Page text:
Deadline : 30th of November 2017

Guidelines to submit your proposal:
http://2018achs.com/#/session/paperDraft

If you need any information, please contact Jule Deschepper:  julie.deschepper@inalco.fr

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Entangled Transitions Special Issue in Contemporary European History

As a result of our successful conference on Entangled Transitions, the Contemporary European History journal has published a special issue (Volume 26, Issue 4, November 2017) featuring a number of presented papers.

It features an introductory piece written by Professor James Mark, Kim Christieans and Jose Faraldo on Entangled Transitions: Eastern and Southern European Convergence or Alternative Europes? 1960s–2000s as well as The Spanish Analogy’: Imagining the Future in State Socialist Hungary, 1948–1989 written by Professor James Mark.

Other articles include:

  • ‘Communists are no Beasts’: European Solidarity Campaigns on Behalf of Democracy and Human Rights in Greece and East–West Détente in the 1960s and Early 1970s
    By Kim Christiaens
  • Entangled Eurocommunism: Santiago Carrillo, the Spanish Communist Party and the Eastern Bloc during the Spanish Transition to Democracy, 1968–1982
    By Jose M. Faraldo
  • From Enemies to Allies? Portugal’s Carnation Revolution and Czechoslovakia, 1968–1989
    By Pavel Szobi
  • Tourism and Europe’s Shifting Periphery: Post-Franco Spain and Post-Socialist Bulgaria
    By Max Holleran

→ The Entangled Transitions Special Issue can be read online via Cambridge University Press Cambridge Core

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Call for Papers: Exporting Socialism, Making Business? Intercultural Transfer, Circulation and Appropriations of Architecture in the Cold War Period 21-22 June 2018, IRS Erkner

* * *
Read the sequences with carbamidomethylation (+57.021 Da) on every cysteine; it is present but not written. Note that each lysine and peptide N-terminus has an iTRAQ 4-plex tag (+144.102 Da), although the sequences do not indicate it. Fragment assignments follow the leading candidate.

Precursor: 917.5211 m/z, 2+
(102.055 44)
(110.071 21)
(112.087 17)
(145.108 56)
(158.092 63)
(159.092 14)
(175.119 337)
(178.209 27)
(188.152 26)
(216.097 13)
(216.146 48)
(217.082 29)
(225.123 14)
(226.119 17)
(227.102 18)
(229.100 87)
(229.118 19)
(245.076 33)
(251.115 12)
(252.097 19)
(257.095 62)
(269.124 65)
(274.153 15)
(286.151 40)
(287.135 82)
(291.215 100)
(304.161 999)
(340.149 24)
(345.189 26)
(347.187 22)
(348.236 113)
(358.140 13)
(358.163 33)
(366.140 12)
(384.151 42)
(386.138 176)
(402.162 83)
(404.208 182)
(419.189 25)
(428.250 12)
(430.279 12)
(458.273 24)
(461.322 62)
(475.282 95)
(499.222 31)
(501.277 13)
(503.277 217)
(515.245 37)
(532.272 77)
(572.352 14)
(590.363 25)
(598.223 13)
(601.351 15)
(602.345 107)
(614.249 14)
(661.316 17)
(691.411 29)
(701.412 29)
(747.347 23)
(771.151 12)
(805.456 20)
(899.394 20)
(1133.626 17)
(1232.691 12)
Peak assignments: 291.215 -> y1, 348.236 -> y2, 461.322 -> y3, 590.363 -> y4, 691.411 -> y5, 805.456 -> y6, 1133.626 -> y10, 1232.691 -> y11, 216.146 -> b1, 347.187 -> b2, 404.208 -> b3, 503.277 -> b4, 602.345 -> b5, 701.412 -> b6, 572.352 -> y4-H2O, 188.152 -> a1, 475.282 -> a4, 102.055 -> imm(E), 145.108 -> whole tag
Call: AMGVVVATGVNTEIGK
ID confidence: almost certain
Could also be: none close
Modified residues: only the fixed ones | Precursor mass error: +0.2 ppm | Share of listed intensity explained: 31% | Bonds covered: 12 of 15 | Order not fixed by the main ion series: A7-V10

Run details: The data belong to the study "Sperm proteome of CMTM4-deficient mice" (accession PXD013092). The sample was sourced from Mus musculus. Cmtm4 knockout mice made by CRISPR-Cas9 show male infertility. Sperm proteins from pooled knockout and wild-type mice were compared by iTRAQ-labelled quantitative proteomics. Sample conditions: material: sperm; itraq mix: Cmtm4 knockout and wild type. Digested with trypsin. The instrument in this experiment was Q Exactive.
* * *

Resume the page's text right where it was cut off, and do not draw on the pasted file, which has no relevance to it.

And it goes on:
Call for Papers: Exporting Socialism, Making Business? Intercultural Transfer, Circulation and Appropriations of Architecture in the Cold War Period
21-22 June 2018
IRS Erkner

Deadline for submissions: December 20, 2017

After WW II, architecture was used and misused as an ideological signifier for competing systems and for new national identities. Diverse actors and networks took part in architectural exchange within the blocks and beyond the Iron Curtain. Different aid projects posed an attempt to overcome political and economic divides, but at the same time they were often considered as foreign imposition or neo-colonial practice. Tensions between commercial interests and solidarity arose.

Against this background and referring to the growing scholarly interest for the multi-layered and multi-centred exchanges between the Global South and socialist as well as capitalist countries, we would like to investigate this issue in relation to architecture and constructing industry from an interdisciplinary perspective of architectural, urban and economic history as well as postcolonial studies and heritage preservation.

The conference focuses around five aspects:

I. Designing

  • What actors, institutions and networks worked on international architectural and urban planning projects on micro-, meso- and macro-scale? Which motives can be outlined? How was the challenge of designing in the abstract handled?
  • Which means and languages of architectural representation were chosen for international projects? How was this issue perceived from different perspectives (socialist, non-aligned, western)?
  • What role did ‘tropical architecture’ as a concept and subject in architectural teaching play?

II. Circulating

  • What were the geographies, temporalities and typologies of international architectural and urban planning projects?
  • How were ideas, knowledge and actors (such as experts and construction workers) circulated?
  • Which dynamics of bilateral and multilateral investments can be identified?

III. Appropriating

  • How were international projects adapted to different local circumstances (e.g. on climatic, cultural or economic level)?
  • Which local tensions arose due to the international projects? Where and how were the foreign investments contested? By whom?
  • How has been the international architectural heritage from the post-war era handled over the last decades?

IV. Feed-back mechanisms

  • What were the repercussions of international involvement on the architecture and urban planning in home countries?